Some days I don’t want to be a mom.
Today is one of those days.
Every moment of motherhood feels like a strike against my selfishness, a blow to my pride, or just utter failure. Mixed in with all of that of course is great piling heaps of joy and abundant laughter. I could not have imagined how much better my life would be before I had them, and I’m very grateful for these two silly boys. But choosing to get up every day and be Abram and Emery’s mom is to choose to die to my flesh, and some days, I’m so sick of it and I just want to do what I want to do.
I want the day to go my way. I want to take off just for fun, and I’d really like to not be responsible for someone else’s well being.
But even more, the hardest part on days like these, is feeling so small and insignificant. Day in and day out, with the diapers and the peanut butter and jelly sandwiches and the spoiled laundry and the apologies for freaking out over jumping on the couch and the NEVER ENDING teething; it starts to feel like I contribute nothing to the world.
It’s a lie, I know. But in a culture that marvels at dream chasers and hustlers, I get to feeling worthless.
And on these days where my flesh burns hot and wants nothing more than to take over while I’m sobbing next to the crib because the baby won’t nap, and I’m still in my pajamas and I wish I could lose 30 pounds, I’m so glad I have a God to weep to.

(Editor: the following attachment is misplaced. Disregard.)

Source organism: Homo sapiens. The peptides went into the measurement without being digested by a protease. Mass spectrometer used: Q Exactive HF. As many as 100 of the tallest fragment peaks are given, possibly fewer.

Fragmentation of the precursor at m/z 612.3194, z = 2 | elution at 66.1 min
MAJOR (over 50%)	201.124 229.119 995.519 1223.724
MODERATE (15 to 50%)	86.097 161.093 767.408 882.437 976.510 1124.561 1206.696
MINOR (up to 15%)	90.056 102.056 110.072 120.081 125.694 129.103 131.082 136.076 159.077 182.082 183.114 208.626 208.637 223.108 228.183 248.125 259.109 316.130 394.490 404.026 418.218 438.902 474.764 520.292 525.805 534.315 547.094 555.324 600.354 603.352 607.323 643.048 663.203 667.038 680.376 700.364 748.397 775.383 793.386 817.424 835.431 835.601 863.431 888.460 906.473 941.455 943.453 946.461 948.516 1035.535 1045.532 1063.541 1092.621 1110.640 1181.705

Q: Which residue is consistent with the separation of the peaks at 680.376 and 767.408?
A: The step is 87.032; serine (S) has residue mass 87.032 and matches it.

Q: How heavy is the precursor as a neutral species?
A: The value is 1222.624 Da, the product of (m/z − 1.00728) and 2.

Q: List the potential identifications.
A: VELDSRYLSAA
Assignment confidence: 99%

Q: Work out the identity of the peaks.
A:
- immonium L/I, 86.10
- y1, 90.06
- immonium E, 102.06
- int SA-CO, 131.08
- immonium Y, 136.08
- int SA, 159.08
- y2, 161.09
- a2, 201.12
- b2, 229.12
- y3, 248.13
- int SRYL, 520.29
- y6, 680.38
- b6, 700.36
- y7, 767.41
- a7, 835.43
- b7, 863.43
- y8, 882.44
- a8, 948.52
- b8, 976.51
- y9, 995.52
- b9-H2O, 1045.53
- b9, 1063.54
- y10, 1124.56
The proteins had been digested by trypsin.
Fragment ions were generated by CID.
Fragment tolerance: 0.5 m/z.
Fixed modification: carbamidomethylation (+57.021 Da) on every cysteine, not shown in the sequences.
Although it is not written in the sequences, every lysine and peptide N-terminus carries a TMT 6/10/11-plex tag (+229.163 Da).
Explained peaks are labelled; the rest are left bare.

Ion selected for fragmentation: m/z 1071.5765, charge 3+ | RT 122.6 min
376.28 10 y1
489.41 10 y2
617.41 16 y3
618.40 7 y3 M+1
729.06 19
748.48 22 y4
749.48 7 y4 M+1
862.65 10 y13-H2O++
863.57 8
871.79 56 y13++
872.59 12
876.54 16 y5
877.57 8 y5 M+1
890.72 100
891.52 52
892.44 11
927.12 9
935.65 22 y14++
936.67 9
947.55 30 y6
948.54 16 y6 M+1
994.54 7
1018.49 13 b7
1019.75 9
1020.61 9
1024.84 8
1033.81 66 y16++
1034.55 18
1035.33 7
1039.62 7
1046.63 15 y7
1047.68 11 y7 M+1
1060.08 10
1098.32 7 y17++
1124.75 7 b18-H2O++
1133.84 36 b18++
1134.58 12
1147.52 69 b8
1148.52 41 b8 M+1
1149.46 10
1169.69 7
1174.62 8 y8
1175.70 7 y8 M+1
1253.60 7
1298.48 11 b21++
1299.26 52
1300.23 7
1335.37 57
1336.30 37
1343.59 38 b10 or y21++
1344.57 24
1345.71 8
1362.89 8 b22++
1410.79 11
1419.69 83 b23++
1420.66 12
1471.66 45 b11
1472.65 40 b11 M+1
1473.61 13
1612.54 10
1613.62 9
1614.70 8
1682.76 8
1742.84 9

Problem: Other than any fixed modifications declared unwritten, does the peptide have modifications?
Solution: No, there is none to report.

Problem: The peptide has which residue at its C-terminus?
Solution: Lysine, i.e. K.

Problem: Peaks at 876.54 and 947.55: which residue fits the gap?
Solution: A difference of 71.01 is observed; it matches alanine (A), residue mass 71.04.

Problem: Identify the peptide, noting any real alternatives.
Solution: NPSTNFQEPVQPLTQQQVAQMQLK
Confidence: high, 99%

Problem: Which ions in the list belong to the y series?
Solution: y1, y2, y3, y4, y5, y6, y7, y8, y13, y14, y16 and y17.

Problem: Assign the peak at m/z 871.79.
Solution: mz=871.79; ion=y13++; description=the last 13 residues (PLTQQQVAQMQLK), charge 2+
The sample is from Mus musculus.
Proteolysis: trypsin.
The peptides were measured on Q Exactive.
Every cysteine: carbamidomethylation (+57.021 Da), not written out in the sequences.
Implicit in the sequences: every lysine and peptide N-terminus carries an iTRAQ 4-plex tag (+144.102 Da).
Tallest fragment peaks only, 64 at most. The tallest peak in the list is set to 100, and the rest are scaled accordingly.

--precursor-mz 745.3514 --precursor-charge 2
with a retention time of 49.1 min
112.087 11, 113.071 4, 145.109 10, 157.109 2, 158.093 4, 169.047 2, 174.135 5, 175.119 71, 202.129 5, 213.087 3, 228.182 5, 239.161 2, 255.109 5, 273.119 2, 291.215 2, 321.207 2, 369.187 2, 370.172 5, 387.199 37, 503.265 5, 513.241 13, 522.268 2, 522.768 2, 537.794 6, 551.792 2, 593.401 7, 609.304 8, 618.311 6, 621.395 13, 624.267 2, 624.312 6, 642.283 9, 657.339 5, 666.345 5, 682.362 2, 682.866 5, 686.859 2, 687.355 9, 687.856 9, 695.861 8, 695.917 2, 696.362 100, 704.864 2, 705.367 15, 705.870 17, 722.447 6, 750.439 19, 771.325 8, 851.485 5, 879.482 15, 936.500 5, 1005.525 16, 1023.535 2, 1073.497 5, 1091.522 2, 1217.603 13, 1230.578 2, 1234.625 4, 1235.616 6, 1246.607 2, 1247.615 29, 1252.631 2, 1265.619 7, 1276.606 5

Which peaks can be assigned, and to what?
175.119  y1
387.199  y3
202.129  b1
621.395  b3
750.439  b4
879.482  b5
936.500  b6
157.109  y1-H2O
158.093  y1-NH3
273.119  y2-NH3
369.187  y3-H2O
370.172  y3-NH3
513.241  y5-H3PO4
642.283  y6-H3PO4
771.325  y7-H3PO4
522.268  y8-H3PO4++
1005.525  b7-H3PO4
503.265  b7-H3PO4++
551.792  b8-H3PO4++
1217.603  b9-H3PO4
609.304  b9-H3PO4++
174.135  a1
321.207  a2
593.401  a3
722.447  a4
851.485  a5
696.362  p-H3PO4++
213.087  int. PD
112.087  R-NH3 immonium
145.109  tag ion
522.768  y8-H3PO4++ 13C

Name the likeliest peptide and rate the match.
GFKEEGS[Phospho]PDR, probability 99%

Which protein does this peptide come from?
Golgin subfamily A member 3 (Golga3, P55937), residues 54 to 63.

There are meltdowns that only my Creator can comfort. I’m always surprised by days like this, and find myself angry for not being better, like HOW COULD I POSSIBLY BE FEELING THIS WAY FOR THE THOUSANDTH TIME… but He’s never surprised and I don’t think He’s angry at me either.
to put off your old self, which belongs to your former manner of life and is corrupt through deceitful desires, and to be renewed in the spirit of your minds, and to put on the new self, created after the likeness of God in true righteousness and holiness. – Ephesians 4:22-24
This is what happens when I go to him instead of stew in my own muck. It usually looks like a disaster at first, a few words here and there through the sobs and snot. But once I get it all out enough to approach repentance and ask for help, I start to feel like I’m being given strength. My flesh starts to let up on the clench it’s had on my heart all day, and peace trickles into my mind.
Confessing to others is big, too. Sometimes it takes any shred of humility I can muster up to message my friends and tell them how I’m feeling and ask for prayer. But I always feel a little more sober-minded afterwards, which is one of the beauties of living in communion with other believers.
I know most of us wish putting off our old selves could be easier and look a lot more dignified, like some kind of formal ceremony. It’d be much better if someone could just knight me with a Bible and then I’m magically new. But that’s not what it looks like at all. It’s approaching Him, day in and day out, asking for the same help, over and over. It’s confessing to my people. It’s quiet, it’s repetative, and the reward isn’t instant perfection but the hope that maybe I won’t be such a selfish person all day long.
God ALWAYS wants to be my father.
Even on days like these.